WASHINGTON (Reuters) - President Donald Trump’s administration is proposing a 31 percent cut to the Environmental Protection Agency’s budget, eliminating its climate change programs and trimming back core initiatives aimed at protecting air and water quality, according to budget documents released on Thursday.
The White House’s proposed 2018 budget for the agency comes as Trump seeks to clear away regulations he claims are hobbling U.S. businesses - like oil drillers and coal miners. The proposed cuts are a starting point in negotiations with Congress, and could be tempered.
The proposal would eliminate 3,200 EPA employees, or 19 percent of the current workforce, and effectively erase former President Barack Obama’s initiatives to combat climate change by cutting funding for the agency’s signature Clean Power Plan aimed at reducing carbon dioxide emissions.
It would also eliminate climate change research and international climate change programs. Together, the cuts to climate change initiatives at the agency would eliminate some $100 million in spending.
“Consistent with the President’s America First Energy Plan, the budget reorients the EPA’s air program to protect the air we breathe without unduly burdening the American economy,” a summary of the agency’s proposed budget said.
Trump has expressed doubts about the science of climate change and has said the United States can reduce green regulation drastically without compromising air and water quality.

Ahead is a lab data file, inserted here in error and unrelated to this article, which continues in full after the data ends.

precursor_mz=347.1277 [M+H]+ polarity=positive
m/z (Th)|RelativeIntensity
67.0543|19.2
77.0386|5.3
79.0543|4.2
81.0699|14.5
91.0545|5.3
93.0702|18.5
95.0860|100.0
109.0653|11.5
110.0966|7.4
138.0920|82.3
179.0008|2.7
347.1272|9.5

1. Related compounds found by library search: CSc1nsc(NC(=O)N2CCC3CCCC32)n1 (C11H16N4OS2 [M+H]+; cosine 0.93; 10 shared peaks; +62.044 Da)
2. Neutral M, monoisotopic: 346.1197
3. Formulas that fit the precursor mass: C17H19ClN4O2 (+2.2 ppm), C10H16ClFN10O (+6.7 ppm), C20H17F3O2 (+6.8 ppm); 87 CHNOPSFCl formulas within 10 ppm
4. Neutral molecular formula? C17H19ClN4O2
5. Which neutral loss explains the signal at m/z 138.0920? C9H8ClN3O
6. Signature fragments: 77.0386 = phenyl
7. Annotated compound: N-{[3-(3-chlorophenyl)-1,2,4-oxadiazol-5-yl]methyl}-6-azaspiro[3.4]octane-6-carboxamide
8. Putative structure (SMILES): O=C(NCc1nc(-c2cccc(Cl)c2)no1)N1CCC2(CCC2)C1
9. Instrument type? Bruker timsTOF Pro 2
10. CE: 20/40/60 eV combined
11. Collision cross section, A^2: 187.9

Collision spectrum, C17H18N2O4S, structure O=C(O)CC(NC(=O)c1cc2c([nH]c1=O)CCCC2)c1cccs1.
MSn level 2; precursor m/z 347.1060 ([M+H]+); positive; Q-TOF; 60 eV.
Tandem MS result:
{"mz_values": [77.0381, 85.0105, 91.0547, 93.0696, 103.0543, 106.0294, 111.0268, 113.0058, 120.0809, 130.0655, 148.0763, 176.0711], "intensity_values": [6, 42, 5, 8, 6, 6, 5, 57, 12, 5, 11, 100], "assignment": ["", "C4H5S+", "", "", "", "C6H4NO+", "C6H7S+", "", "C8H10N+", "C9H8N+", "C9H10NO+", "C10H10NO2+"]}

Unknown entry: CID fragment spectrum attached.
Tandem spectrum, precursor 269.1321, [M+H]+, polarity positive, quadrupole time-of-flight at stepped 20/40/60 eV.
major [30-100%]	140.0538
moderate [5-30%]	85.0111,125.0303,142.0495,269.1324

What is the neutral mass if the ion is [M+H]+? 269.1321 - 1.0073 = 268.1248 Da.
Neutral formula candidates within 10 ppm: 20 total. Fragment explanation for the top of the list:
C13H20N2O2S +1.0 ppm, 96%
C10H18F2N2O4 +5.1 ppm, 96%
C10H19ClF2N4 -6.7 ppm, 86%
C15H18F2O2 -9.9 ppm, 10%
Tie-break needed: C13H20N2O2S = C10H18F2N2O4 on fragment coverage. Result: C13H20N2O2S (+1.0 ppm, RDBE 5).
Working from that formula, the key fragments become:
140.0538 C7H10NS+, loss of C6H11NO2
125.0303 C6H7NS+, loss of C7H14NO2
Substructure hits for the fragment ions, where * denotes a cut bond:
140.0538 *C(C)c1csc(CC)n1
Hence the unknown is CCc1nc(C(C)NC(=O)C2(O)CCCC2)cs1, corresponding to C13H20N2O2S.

But the proposed EPA budget cuts would extend well beyond climate change. It would cut some $427 million to regional pollution cleanup programs, including in the Great Lakes and Chesapeake Bay. Funding for the Superfund program to clean up the nation’s most contaminated sites would drop by $330 million to $762 million.
The budget summary said the rationale for the changes is to give local and state governments - often facing severe budget constraints themselves - responsibility for such clean-up efforts.
Trump’s proposal would also cut the budget for the EPA’s enforcement division, which fines companies for pollution, by 31 percent. It would axe dozens of other programs including the popular Energy Star appliance efficiency program aimed at reducing U.S. energy consumption.
One area that would see a small boost is for State Revolving Funds, low-interest loans for investments in water and sanitation infrastructure. The budget would add $4 million to the funds, bringing its budget up to $100 million.
Reporting by Valerie Volcovici; Editing by Leslie Adler